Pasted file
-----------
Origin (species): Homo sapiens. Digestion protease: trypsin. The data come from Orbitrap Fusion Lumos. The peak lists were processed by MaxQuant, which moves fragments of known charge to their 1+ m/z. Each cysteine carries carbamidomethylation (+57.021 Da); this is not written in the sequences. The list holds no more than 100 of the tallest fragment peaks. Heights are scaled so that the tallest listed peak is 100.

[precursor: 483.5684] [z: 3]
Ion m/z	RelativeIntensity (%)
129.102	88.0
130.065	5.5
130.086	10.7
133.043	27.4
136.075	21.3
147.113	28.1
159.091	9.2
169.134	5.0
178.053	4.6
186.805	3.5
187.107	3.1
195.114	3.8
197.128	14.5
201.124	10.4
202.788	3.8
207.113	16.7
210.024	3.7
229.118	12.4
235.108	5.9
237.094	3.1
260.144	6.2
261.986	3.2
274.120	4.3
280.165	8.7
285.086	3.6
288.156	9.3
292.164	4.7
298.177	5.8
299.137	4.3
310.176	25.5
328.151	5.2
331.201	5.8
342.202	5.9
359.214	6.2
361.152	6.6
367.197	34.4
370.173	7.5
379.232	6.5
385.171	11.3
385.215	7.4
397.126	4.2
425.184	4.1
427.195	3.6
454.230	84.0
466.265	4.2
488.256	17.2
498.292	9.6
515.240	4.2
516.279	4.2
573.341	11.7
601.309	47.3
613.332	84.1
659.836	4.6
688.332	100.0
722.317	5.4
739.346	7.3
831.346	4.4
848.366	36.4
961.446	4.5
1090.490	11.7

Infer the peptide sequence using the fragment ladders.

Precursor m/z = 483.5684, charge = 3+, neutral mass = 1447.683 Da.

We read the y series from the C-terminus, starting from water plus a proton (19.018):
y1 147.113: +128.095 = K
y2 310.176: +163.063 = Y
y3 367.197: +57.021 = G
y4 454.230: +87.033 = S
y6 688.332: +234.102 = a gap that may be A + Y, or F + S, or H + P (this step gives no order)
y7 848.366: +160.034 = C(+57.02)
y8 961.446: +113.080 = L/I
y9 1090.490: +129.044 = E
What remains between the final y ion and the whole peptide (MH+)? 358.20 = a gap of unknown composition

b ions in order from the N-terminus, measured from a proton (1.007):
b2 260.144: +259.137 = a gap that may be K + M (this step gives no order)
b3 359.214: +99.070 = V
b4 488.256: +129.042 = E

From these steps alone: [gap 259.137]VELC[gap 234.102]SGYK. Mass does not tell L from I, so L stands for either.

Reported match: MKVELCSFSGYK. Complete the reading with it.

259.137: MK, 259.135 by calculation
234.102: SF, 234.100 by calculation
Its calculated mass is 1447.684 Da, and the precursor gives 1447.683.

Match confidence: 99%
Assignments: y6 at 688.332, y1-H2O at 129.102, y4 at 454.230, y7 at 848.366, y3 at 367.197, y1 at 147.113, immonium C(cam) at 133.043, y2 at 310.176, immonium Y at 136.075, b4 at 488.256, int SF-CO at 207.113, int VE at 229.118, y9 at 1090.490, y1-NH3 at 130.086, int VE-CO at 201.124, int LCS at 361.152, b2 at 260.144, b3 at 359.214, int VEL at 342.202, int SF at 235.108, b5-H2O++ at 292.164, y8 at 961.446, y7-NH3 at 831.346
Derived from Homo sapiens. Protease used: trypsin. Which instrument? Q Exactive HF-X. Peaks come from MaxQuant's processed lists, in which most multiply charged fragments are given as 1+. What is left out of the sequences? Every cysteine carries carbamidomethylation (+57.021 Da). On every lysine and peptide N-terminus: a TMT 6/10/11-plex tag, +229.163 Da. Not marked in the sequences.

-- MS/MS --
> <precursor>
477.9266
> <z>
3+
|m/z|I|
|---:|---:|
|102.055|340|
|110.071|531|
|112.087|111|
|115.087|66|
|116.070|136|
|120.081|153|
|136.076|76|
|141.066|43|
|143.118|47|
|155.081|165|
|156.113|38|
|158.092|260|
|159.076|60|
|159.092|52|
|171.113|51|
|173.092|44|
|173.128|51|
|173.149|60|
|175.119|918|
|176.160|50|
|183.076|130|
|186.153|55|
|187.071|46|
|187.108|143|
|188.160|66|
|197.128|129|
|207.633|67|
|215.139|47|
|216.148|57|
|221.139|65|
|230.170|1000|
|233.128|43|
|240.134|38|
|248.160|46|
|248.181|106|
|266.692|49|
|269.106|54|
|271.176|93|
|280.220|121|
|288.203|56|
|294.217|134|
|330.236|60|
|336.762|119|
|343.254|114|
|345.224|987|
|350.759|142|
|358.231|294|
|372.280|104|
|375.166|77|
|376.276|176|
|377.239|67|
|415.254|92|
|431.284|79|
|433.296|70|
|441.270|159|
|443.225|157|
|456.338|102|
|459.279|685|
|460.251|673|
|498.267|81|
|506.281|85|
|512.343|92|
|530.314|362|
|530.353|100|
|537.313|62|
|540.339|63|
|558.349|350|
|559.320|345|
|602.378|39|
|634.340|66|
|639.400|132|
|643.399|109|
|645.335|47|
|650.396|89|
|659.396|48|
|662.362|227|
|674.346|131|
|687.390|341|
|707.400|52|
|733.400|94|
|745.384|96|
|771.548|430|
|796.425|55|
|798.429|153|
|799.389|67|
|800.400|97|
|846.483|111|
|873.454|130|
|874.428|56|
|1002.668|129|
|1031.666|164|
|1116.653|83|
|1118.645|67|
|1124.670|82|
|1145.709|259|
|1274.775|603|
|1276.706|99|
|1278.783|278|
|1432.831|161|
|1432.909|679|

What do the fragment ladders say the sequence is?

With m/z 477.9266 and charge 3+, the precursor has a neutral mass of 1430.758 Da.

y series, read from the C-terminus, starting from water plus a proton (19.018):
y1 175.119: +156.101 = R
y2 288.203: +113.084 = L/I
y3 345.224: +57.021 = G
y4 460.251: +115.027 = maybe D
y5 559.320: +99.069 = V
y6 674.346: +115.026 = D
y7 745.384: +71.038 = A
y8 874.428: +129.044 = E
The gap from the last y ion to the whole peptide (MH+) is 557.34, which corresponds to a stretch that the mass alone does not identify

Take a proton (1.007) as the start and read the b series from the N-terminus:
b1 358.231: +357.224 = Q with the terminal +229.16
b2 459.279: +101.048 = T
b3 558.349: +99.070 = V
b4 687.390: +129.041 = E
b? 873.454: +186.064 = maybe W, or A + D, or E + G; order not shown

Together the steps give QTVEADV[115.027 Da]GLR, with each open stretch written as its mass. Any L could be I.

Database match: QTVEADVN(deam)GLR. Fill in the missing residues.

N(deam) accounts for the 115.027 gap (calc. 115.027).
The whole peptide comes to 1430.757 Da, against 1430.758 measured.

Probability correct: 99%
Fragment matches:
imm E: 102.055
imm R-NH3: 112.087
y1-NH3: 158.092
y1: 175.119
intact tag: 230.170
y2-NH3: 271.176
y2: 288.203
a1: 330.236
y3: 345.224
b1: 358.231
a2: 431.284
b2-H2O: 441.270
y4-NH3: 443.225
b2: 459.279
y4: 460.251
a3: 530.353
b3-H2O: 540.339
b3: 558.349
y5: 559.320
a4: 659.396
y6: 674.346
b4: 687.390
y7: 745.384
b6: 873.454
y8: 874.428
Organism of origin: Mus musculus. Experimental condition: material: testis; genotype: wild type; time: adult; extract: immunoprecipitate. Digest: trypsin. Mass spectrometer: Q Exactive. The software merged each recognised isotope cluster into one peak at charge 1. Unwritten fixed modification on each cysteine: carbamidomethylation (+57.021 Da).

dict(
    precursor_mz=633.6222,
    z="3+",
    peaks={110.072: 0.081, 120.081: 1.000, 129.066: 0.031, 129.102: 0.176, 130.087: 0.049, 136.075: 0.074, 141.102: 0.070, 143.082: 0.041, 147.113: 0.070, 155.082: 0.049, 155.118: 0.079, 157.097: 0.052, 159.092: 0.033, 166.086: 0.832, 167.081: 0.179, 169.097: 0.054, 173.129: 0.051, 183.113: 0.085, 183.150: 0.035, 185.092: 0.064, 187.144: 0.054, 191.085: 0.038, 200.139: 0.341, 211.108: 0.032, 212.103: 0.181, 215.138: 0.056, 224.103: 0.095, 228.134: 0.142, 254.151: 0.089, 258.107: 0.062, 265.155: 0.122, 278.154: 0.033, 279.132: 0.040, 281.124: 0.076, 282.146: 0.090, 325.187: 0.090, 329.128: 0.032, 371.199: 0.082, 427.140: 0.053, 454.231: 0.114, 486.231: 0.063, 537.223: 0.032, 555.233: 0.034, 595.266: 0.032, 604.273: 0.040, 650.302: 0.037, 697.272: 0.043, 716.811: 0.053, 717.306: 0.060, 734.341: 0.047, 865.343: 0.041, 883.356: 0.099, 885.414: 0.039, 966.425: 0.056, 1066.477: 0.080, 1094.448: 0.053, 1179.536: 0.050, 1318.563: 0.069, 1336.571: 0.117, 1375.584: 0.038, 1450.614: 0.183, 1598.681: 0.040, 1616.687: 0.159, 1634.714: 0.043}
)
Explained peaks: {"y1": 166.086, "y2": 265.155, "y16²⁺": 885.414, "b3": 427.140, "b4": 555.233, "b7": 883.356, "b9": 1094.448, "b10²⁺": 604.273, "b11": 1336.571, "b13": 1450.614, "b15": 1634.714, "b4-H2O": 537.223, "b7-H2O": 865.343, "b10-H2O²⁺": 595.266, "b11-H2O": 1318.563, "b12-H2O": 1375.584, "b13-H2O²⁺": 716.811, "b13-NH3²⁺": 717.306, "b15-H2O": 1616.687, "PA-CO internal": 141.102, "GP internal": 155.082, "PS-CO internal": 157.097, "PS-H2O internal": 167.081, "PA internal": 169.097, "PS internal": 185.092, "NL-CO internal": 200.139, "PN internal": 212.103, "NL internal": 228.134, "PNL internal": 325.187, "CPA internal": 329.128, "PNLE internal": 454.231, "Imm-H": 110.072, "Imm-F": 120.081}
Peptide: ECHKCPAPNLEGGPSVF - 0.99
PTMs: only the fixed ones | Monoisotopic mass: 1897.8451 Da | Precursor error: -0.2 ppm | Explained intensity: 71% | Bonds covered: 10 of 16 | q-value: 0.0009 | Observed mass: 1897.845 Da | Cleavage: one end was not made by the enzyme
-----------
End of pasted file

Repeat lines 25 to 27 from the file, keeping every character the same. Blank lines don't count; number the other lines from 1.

261.986	3.2
274.120	4.3
280.165	8.7